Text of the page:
How DJ Tunez Unites Afrobeat’s Old and New Schools
It’s an overcast Friday evening in early May, and Davido, the hottest young pop artist in Nigeria, is on his way to the Dolce Lounge in Elizabeth, New Jersey, for a gig. On Tuesday, the self-proclaimed “Omo Baba Olowo” — Yoruba for “son of a rich man” — realized he would be in New York for Ghana’s 58th Independence Day, so he messaged the only DJ in the region he trusted to throw a last-minute party, fill it with people and make sure those people dance until the club closed: Brooklyn’s 26-year-old DJ Tunez.
The doors open in less than an hour, and fans of both Davido and Tunez are currently driving from as far as away D.C. and Rhode Island, but the DJ himself is finishing an early gig at the Nigerian consulate. After crossing state lines, he’ll begin to play West Africa’s hottest club hits of the last few years; right now he’s keeping the mood light with the French-Nigerian singer-songwriter Aṣa and South African house trio Mi Casa. The event celebrates the release of a local professor’s self-help book for young girls.
“I also DJ’d her wedding and bridal shower,” Tunez says as he closes his laptop and heads toward the car. “That’s how I spread the music.”
Tunez was born Michael Baba Tunde Adeyinka in Brooklyn’s Long Island Hospital. His early music education followed a pattern he recalls as “everything African at home, everything else outside.” He learned to speak the Nigerian language Yoruba by listening to his father’s King Sunny Ade records, and when his parents sent him to boarding school in Africa, he caught up with the new sound coming out of their home country. “That’s when the rebirth of Afrobeat started,” Tunez says. “The music sounded so natural. When you heard it, you had to move.”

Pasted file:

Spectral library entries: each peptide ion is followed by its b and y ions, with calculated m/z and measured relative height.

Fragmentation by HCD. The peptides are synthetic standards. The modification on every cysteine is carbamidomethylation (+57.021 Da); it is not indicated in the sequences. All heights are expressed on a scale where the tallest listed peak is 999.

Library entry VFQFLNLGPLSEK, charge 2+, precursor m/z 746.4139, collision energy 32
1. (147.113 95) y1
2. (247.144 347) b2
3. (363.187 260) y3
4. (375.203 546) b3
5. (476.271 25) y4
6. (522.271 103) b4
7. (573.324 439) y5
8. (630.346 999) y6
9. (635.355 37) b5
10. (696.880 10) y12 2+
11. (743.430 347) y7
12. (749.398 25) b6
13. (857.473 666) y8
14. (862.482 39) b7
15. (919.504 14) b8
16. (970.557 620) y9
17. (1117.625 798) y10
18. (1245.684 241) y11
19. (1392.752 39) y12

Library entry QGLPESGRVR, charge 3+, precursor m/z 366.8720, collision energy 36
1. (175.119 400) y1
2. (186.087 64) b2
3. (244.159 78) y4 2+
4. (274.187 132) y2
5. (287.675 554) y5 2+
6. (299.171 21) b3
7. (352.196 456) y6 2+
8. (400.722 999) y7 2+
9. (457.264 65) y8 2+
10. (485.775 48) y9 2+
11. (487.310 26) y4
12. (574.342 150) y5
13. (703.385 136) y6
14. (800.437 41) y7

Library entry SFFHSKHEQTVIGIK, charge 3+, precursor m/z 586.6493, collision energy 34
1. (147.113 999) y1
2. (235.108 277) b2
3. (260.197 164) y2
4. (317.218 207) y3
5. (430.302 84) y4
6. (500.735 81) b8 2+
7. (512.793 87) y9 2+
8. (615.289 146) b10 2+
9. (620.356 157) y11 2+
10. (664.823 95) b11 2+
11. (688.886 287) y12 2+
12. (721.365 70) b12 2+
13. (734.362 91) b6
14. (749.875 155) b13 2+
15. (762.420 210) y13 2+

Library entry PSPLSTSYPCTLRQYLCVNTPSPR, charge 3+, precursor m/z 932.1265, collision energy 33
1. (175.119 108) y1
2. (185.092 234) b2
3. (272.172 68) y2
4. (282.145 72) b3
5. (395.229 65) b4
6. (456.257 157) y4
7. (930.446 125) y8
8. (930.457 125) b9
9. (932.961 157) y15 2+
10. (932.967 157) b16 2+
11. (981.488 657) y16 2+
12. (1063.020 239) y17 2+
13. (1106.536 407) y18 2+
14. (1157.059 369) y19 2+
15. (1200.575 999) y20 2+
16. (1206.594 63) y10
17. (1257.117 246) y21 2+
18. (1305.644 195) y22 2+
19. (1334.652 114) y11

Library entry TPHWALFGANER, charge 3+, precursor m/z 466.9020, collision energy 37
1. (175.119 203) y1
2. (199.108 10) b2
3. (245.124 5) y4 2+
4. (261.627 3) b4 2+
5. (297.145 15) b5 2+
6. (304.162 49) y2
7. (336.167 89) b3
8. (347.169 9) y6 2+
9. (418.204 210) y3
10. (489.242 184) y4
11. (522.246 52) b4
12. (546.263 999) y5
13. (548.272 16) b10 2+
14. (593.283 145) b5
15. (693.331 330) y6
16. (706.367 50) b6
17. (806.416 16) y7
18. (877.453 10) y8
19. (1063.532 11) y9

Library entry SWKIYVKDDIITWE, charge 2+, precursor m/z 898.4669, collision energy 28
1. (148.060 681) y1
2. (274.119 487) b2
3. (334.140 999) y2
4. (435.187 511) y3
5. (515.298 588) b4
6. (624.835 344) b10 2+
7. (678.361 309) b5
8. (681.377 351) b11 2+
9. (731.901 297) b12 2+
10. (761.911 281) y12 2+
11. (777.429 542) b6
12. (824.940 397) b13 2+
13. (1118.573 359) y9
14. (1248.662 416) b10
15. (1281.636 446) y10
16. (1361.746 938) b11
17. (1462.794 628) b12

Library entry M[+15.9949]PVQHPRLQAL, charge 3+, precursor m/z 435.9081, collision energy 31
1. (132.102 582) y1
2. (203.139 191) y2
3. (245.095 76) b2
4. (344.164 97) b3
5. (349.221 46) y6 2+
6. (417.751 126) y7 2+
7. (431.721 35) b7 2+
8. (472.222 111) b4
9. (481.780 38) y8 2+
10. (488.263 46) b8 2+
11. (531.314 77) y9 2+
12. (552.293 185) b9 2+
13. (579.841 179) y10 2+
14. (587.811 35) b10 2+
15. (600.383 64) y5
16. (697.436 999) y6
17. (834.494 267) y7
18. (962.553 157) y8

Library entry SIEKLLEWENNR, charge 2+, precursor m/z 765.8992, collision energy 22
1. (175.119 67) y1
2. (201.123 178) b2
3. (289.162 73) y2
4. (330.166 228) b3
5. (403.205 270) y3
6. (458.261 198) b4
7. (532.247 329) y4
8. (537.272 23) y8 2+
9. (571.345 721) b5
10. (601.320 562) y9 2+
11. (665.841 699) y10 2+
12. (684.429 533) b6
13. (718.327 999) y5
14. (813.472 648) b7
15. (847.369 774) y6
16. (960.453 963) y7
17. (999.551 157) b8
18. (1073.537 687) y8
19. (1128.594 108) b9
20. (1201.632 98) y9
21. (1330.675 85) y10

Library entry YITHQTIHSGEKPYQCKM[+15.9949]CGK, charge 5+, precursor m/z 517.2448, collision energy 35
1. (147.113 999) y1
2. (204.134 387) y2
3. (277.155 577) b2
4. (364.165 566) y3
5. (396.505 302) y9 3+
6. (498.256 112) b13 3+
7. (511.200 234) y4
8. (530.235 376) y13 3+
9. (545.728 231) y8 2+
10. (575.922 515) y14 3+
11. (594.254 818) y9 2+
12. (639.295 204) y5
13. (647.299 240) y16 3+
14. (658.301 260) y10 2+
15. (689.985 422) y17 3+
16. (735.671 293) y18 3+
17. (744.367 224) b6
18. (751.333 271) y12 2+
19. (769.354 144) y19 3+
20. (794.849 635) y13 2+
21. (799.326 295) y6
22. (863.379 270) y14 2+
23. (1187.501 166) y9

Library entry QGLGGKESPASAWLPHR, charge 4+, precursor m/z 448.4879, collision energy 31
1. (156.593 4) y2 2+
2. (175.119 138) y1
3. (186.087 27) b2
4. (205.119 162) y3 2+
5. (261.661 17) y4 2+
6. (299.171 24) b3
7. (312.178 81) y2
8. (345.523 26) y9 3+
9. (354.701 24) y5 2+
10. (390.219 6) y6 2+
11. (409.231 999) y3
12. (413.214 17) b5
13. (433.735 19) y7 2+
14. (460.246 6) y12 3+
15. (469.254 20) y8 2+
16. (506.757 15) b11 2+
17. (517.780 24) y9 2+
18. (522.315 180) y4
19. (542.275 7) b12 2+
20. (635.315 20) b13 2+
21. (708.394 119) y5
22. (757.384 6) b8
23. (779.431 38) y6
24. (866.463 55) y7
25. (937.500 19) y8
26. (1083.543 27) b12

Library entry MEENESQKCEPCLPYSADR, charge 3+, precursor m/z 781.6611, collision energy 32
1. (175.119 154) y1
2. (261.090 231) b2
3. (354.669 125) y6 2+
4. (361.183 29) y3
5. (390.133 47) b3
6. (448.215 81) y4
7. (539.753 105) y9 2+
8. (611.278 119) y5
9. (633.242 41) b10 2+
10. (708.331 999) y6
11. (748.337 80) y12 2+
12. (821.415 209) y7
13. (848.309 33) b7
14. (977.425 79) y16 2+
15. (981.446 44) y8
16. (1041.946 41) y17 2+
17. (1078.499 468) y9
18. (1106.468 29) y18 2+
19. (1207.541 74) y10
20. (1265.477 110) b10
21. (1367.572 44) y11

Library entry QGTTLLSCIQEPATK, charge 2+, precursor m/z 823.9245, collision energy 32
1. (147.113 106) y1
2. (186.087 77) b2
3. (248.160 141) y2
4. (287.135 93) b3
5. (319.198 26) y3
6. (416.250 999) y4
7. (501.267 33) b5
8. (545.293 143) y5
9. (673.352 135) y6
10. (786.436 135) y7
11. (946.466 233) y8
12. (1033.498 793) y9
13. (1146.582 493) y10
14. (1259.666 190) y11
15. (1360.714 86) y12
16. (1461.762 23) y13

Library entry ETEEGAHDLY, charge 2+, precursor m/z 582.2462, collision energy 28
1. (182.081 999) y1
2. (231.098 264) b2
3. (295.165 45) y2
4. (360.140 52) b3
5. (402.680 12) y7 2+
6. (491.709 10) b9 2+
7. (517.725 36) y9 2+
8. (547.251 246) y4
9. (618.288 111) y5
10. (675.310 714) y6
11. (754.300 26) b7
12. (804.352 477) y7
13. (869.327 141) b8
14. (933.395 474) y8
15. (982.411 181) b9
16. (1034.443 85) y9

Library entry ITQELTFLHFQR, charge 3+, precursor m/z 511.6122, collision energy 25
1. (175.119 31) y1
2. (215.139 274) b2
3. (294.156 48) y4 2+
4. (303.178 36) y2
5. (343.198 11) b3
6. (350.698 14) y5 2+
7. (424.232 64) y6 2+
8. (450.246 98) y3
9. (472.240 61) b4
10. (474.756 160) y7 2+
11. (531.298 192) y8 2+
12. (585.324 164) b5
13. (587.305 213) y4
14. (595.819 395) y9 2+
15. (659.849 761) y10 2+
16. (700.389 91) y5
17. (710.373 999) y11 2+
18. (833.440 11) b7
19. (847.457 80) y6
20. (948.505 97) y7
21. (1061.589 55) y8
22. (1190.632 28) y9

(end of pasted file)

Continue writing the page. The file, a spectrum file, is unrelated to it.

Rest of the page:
“When you heard Afrobeat, you had to move.” —DJ Tunez
“Afrobeat” originally referred to Fela Kuti’s polyrhythmic, big-band jazz-funk, but in the late 2000s and early 2010s, a new generation of artists began to apply the term to fresh combinations of hip-hop, dancehall, soca, EDM and local styles including the juju popularized by Ade and the Afrobeat of old. At the time, the genre’s biggest artist was D’Banj, a Nigerian singer who signed a deal with Kanye West’s G.O.O.D. Music in 2011 and reached the U.K. Top 10 with 2012’s “Oliver Twist.”
Back in the U.S., Tunez began DJ’ing in 2007 when his father asked for a hand selecting music at their church’s Christmas party. After he’d spent two years mixing African classics with teen hits like “Chicken Noodle Soup,” members of the congregation began to book him for outside events — everything from Sweet 16’s to 60th-birthday parties. “Older people were so shocked that I could play for them because I was a young guy,” says Tunez. “It was like, ‘How?'”
“That older community enjoys us just as much as the younger people,” says Thierry Lohier, Tunez’s friend and manager. “Some of these women will not go out unless DJ Tunez is playing, ’cause they want to hear their old music, they want to hear the new music and they want to hear some of it fused.”